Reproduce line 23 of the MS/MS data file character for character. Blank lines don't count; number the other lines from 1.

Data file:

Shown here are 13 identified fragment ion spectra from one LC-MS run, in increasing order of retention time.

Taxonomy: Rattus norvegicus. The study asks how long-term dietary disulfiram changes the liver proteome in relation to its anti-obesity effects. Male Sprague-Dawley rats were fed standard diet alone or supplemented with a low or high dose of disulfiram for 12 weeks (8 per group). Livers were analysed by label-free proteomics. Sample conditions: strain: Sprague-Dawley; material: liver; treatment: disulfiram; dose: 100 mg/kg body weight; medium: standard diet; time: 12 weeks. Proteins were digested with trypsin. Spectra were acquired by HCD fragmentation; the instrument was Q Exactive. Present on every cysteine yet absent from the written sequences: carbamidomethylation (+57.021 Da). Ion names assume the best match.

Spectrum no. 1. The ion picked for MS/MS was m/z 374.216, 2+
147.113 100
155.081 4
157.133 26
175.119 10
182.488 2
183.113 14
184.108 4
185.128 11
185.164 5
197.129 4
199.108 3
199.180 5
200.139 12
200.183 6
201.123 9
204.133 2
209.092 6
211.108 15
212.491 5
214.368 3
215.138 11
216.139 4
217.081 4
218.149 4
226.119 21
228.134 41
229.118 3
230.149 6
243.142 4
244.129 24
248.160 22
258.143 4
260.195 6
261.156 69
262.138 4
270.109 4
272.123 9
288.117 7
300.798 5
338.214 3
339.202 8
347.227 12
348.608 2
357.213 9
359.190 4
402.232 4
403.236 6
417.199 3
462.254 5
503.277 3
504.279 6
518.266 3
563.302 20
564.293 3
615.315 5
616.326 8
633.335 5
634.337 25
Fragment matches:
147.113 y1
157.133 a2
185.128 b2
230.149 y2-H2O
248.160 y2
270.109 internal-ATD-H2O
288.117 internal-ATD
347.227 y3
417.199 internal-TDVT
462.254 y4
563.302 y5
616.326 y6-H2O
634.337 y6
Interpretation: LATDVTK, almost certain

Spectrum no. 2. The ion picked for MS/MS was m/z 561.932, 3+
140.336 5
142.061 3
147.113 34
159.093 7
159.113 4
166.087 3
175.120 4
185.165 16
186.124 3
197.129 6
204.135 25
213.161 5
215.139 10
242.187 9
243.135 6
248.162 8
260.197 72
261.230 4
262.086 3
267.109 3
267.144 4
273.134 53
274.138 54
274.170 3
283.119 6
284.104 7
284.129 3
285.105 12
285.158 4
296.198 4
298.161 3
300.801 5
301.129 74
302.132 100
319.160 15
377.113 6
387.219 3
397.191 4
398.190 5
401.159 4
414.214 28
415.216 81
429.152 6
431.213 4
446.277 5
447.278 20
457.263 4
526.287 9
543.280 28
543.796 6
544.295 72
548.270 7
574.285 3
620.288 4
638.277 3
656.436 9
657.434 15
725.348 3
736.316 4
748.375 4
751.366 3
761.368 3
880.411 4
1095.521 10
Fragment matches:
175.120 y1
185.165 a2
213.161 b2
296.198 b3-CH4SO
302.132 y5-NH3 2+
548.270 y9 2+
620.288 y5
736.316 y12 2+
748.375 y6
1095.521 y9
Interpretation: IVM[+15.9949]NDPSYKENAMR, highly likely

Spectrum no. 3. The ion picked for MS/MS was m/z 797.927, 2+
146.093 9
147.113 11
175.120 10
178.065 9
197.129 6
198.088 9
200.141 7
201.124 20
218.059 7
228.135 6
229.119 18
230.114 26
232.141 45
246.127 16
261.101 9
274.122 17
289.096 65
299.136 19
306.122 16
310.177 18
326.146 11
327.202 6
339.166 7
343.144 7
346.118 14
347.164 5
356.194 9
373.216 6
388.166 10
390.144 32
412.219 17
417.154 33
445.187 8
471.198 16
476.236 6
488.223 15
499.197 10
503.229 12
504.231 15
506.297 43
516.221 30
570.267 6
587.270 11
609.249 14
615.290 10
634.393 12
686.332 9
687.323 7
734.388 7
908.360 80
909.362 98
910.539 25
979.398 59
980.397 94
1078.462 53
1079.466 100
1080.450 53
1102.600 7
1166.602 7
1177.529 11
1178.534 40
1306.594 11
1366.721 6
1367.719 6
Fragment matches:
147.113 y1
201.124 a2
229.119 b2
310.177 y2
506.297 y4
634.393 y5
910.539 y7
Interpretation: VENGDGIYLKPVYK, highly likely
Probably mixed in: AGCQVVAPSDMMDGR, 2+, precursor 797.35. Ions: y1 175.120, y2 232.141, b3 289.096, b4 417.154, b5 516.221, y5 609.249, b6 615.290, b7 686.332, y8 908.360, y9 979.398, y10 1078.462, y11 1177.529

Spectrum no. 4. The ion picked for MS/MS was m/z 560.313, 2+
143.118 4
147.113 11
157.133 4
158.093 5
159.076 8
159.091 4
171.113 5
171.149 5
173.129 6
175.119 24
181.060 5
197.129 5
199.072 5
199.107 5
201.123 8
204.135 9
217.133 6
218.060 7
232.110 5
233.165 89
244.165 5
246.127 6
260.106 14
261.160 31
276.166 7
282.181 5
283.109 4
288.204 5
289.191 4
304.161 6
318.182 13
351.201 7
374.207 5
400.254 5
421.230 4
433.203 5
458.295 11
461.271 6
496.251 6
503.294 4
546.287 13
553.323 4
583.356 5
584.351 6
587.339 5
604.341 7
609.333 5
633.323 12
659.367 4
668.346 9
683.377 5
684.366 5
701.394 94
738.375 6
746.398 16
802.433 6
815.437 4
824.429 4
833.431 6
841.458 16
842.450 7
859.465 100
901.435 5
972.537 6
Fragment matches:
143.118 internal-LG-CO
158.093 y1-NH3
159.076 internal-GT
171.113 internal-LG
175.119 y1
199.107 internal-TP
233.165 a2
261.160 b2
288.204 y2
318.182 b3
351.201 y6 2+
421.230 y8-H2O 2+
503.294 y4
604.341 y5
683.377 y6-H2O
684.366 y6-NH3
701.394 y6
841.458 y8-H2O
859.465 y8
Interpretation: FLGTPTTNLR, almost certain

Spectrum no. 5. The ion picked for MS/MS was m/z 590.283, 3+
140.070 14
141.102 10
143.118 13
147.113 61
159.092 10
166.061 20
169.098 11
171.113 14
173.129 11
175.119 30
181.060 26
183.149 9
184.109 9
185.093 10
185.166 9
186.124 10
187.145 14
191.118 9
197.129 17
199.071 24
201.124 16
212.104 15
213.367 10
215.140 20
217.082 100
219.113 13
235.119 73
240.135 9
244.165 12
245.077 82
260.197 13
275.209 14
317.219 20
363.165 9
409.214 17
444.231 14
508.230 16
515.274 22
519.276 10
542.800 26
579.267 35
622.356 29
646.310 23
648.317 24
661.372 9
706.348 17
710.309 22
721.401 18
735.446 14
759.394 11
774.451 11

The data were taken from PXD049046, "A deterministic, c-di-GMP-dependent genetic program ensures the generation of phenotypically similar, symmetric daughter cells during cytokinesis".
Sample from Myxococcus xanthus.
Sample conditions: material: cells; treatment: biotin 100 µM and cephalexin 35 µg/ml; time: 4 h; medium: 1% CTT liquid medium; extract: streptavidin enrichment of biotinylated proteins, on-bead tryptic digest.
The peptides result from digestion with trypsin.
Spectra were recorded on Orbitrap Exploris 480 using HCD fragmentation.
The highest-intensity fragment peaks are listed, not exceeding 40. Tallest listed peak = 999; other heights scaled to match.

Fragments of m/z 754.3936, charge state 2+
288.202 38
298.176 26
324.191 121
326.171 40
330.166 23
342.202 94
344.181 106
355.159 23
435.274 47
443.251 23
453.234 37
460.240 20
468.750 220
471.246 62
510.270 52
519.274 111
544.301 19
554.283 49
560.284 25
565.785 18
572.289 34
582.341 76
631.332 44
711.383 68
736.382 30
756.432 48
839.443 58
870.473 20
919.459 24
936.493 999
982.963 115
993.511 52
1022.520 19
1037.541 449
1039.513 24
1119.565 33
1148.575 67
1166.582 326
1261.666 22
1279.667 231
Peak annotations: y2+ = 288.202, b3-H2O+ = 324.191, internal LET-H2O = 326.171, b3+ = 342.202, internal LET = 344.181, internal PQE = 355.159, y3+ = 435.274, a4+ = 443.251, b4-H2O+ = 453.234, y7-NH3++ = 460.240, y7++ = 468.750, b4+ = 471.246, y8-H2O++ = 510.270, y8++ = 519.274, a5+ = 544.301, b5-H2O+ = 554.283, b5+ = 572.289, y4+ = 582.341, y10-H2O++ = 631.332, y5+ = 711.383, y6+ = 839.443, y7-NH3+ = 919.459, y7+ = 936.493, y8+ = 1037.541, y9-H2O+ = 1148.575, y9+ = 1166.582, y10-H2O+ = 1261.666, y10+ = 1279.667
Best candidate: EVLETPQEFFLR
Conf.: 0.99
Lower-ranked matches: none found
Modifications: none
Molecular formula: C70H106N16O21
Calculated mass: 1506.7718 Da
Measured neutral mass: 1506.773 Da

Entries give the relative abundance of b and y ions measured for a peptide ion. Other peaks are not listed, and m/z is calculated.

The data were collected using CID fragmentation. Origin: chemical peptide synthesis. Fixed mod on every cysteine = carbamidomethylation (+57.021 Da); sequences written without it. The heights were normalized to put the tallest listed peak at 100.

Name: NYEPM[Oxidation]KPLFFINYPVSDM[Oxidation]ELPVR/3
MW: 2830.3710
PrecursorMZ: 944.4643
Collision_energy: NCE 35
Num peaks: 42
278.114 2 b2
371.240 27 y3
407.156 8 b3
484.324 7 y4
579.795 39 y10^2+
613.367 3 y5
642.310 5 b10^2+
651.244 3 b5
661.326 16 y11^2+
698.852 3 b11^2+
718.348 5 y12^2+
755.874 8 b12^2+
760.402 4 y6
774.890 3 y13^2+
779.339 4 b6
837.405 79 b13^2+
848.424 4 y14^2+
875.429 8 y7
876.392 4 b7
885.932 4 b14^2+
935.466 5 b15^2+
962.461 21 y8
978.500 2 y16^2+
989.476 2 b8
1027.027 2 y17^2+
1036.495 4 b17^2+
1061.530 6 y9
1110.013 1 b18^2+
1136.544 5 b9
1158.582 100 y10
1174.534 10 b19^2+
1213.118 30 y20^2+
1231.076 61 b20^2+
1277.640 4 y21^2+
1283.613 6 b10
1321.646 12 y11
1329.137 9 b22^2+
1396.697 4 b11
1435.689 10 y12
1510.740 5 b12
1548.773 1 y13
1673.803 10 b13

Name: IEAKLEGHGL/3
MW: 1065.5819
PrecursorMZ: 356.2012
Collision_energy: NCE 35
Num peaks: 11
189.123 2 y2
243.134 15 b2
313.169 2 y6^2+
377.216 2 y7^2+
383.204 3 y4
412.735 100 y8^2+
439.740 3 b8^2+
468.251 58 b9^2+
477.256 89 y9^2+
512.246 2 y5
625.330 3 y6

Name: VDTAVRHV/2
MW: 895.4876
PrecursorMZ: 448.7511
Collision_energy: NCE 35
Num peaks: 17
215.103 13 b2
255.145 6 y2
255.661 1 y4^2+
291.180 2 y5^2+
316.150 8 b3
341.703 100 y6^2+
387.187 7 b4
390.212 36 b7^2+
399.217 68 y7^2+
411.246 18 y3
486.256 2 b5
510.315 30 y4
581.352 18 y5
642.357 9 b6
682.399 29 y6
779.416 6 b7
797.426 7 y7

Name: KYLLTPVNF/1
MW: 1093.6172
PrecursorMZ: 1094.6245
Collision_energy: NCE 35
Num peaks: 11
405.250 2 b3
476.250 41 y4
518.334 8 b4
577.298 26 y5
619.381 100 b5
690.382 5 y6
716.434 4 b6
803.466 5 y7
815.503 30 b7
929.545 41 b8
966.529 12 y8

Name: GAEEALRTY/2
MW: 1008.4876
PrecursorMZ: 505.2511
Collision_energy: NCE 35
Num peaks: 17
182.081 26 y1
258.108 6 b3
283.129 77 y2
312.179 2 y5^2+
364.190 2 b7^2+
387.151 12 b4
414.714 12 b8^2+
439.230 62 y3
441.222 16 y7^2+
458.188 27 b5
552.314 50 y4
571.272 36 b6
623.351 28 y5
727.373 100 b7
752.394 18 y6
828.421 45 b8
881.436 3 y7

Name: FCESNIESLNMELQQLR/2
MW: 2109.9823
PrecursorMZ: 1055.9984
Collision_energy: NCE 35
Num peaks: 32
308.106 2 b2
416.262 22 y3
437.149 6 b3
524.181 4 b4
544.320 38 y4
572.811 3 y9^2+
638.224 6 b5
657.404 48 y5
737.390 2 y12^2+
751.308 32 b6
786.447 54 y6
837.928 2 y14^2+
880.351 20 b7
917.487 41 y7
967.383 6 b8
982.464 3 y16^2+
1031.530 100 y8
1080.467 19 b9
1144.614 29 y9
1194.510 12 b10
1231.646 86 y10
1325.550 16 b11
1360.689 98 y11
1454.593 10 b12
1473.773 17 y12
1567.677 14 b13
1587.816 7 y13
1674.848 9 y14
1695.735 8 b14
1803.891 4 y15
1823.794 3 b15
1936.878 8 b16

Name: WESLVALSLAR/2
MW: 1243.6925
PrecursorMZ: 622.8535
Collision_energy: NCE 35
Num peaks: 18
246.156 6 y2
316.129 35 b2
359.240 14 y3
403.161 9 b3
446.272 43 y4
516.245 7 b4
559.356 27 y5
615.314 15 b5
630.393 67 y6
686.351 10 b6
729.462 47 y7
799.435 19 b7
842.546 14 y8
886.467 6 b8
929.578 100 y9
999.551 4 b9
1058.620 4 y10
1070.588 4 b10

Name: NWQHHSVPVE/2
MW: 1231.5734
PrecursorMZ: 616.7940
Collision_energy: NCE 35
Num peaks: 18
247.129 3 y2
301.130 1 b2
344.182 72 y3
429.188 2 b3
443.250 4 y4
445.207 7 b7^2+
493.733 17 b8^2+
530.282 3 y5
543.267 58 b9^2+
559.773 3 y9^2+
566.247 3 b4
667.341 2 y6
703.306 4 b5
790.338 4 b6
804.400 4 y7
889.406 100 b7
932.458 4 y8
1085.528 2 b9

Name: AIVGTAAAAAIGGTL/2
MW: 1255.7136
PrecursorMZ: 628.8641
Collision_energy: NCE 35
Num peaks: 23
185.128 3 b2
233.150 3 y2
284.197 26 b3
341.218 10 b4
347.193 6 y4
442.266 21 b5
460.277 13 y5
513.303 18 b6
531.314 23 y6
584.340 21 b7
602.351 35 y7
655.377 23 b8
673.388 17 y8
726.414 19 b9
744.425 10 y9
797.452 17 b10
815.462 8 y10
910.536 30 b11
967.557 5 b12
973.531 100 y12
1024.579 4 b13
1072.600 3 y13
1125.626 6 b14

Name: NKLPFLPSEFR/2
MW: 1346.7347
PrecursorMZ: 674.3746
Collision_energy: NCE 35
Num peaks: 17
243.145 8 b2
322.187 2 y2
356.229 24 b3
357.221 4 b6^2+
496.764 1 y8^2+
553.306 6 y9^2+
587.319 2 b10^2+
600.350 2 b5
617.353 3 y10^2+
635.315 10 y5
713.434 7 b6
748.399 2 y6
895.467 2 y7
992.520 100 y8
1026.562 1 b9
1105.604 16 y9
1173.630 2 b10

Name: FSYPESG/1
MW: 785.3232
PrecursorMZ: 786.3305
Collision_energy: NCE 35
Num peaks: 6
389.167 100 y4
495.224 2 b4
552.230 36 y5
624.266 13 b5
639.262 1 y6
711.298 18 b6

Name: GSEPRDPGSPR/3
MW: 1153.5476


214.368 3